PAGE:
7

Network latency is orders of magnitude too high for a remote server to usefully share its RAM directly, even if you could cobble together a virtualization layer to make it work. However, today's network speeds are high enough that remote RAM based key/value stores like memcached can compete favorably with hammering a local database due to insufficient local ...


7

Your assumption that the variable is sent to the CPU is wrong. Every program must be compiled to some machine code (or it will be interpreted, but it roughly comes down to the same thing). The idea of compilation is to translate the human-readable code to a series of bits, which can then be read by the processor. In order to get an idea of what those series ...


7

Wikipedia has great information on this topic, but as a brief, simplified explanation, know that it boils down mainly to the involvement of mechanical moving parts in a traditional Hard Disk Drive (HDD). The size of the addressing space in itself doesn't affect the access times. Otherwise you could theoretically build a very small hard-disk drive with only ...


6

The DMA engine doesn't grab the bus for the duration of the whole transfer, only while specific data is being transferred. Yes, that means CPU acces to memory is hampered, but not shut off completely. The CPU can also work with data from its cache in the meantime.


6

I guess you got the access time wrong. Access time means time to locate a data on a memory. So, whoever accesses the memory (be it CPU or some other device) it will be the same. Coming to first question here. A block is transferred from L2 to L1. And L1 block size being 4 words and data bandwidth being 4 bytes, it requires 1 L2 access (for read) and 1 L1 ...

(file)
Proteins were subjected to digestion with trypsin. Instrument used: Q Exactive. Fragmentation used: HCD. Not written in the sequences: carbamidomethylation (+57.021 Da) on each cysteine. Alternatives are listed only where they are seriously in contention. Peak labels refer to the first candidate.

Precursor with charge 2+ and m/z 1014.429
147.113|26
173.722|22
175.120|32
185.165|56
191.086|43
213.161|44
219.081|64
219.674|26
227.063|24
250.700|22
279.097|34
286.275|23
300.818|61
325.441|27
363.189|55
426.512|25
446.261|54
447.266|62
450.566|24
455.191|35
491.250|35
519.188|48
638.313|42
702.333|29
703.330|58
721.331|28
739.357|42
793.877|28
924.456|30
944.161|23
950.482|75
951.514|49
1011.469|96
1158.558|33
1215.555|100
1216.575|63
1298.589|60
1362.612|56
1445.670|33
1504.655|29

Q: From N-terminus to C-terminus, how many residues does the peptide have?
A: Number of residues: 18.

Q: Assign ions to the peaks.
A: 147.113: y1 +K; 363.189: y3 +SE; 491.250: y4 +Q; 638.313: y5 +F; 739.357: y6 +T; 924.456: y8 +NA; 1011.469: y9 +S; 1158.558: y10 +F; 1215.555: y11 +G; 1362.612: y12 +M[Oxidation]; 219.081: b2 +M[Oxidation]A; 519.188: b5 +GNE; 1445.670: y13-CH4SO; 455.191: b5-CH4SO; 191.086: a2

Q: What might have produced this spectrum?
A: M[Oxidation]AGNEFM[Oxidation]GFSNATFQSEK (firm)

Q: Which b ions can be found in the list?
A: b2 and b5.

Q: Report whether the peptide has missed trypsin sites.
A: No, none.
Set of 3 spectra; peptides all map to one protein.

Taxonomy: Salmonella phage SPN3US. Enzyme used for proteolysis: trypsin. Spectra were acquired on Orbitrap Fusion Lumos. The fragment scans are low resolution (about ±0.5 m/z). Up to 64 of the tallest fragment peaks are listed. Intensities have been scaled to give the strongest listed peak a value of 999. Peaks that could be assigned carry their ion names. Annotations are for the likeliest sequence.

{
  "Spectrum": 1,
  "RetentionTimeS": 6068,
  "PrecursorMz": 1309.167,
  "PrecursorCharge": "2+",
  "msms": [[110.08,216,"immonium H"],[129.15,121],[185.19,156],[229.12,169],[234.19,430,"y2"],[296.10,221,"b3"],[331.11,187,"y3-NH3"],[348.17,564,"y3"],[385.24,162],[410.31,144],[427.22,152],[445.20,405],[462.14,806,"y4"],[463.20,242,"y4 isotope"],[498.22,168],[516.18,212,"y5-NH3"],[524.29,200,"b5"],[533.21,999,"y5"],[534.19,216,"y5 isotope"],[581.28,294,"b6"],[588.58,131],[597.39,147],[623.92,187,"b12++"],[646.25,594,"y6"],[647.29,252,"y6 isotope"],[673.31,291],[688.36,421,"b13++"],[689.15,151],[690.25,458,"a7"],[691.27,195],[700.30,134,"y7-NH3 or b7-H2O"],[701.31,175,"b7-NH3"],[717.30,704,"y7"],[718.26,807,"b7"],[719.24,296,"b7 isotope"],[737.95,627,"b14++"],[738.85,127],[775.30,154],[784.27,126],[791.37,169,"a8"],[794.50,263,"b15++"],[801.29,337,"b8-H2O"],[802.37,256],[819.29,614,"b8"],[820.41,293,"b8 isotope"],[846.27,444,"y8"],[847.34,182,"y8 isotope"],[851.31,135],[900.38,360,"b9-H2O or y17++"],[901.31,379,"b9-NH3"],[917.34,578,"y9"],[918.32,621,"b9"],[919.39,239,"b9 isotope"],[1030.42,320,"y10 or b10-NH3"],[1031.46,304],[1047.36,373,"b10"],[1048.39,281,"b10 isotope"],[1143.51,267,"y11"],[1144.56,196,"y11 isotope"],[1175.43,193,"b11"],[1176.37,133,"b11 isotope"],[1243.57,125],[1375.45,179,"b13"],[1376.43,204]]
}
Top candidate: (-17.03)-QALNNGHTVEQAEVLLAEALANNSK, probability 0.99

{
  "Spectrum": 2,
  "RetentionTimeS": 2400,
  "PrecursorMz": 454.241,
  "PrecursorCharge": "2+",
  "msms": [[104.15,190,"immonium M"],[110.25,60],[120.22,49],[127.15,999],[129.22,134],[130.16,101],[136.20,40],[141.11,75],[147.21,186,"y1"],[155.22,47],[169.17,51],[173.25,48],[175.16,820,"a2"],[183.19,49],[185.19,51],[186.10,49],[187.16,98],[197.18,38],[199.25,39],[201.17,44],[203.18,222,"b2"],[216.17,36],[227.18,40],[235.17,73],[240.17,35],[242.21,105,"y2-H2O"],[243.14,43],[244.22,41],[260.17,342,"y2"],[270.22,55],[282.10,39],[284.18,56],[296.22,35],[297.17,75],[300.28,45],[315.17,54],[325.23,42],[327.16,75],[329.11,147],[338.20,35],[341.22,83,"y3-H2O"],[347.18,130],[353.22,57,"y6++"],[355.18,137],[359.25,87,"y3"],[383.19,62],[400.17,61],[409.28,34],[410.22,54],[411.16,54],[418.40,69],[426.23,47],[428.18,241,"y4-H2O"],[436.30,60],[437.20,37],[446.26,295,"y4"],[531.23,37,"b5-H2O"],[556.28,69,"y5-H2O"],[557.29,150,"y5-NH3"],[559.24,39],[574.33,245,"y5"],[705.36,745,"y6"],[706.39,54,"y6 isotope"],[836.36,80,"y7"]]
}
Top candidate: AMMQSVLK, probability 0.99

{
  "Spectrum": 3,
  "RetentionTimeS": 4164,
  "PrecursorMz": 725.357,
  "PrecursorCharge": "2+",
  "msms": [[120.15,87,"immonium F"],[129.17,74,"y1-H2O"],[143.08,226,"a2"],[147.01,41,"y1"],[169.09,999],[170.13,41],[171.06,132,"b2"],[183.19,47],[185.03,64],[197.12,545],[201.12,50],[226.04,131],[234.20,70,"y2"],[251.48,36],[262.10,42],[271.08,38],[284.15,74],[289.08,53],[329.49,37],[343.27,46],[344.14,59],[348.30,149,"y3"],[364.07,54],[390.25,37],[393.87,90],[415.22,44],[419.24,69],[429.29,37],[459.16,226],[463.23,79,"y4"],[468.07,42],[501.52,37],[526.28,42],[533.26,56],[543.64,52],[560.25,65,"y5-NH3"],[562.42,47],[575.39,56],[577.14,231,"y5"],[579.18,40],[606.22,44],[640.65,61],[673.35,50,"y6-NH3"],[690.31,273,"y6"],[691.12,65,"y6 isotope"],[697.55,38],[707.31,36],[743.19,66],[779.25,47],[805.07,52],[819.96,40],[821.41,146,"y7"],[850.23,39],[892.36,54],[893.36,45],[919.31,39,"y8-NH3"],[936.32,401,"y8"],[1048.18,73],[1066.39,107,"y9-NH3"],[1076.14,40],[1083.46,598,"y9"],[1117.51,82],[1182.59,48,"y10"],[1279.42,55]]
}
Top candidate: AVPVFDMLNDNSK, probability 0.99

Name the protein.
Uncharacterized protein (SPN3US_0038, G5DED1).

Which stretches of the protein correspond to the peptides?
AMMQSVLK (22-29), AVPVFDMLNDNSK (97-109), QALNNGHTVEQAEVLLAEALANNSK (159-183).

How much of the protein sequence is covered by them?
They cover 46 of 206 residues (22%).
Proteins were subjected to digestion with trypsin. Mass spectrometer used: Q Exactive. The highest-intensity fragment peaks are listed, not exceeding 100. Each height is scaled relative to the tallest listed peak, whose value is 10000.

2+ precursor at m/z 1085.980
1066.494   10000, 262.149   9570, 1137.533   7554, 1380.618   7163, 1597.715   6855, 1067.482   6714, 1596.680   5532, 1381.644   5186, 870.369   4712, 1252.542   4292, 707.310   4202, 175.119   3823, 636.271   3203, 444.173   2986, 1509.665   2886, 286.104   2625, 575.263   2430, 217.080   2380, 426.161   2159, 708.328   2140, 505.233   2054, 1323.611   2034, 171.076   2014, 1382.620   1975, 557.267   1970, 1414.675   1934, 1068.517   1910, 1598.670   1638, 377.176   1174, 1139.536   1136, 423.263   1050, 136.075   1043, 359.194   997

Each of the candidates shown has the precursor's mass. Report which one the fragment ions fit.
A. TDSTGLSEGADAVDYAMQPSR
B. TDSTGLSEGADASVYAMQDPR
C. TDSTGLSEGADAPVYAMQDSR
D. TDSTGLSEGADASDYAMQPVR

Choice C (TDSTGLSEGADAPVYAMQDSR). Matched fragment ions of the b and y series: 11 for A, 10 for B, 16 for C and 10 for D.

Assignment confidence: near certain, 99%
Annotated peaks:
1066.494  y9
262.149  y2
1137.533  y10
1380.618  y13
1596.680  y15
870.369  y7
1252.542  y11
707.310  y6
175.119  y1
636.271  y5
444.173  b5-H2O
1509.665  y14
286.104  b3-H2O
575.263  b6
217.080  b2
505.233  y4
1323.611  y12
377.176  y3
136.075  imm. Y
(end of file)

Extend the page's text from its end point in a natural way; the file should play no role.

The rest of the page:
6

The operating system (with help from the CPU) keeps a page table, which is a mapping of each virtual page for to the physical page it is mapped to. The page table also includes a bit for whether a particular page is currently mapped. For every load and store instruction the hardware walks the page table (or at least a cached portion of it.) If the virtual ...


6

Your sources are probably referring to the fact that, as a high-level programmer, you usually can't access the machine representation of bits in a byte. Even when you perform bitwise operations (like bitwise and or shift) you're manipulating standard binary representations of bytes, not necessarily the bit representation of bytes in your computer. See https:...


6

For a memory read to be relevant to the algorithm, the information read in must be processed in some way. If the information is never compared or used as input to any operator, it will not affect the algorithm and thus was unnecessary to read in the first place. If there were an operator that could accept a variable number of inputs, a number that could ...


5

A faulting prefetch is one which (as gnasher729's answer notes) generates any translation (e.g., invalid page table entry), permission, or other fault (e.g., ECC failure, data watchpoint match) associated with the access. Such a prefetch acts as if the memory location was accessed normally. For data accesses such a prefetch can be provided by software on ...


5

Some machine instruction sets include instructions for which 'small' constants are part of the instruction, either explicitly or implicitly. E.g the set of 'add' instructions can include 'add immediate', where the value to be added fills out the rest of the instruction bits. In that case, the operation does not need to fetch the constant value from a ...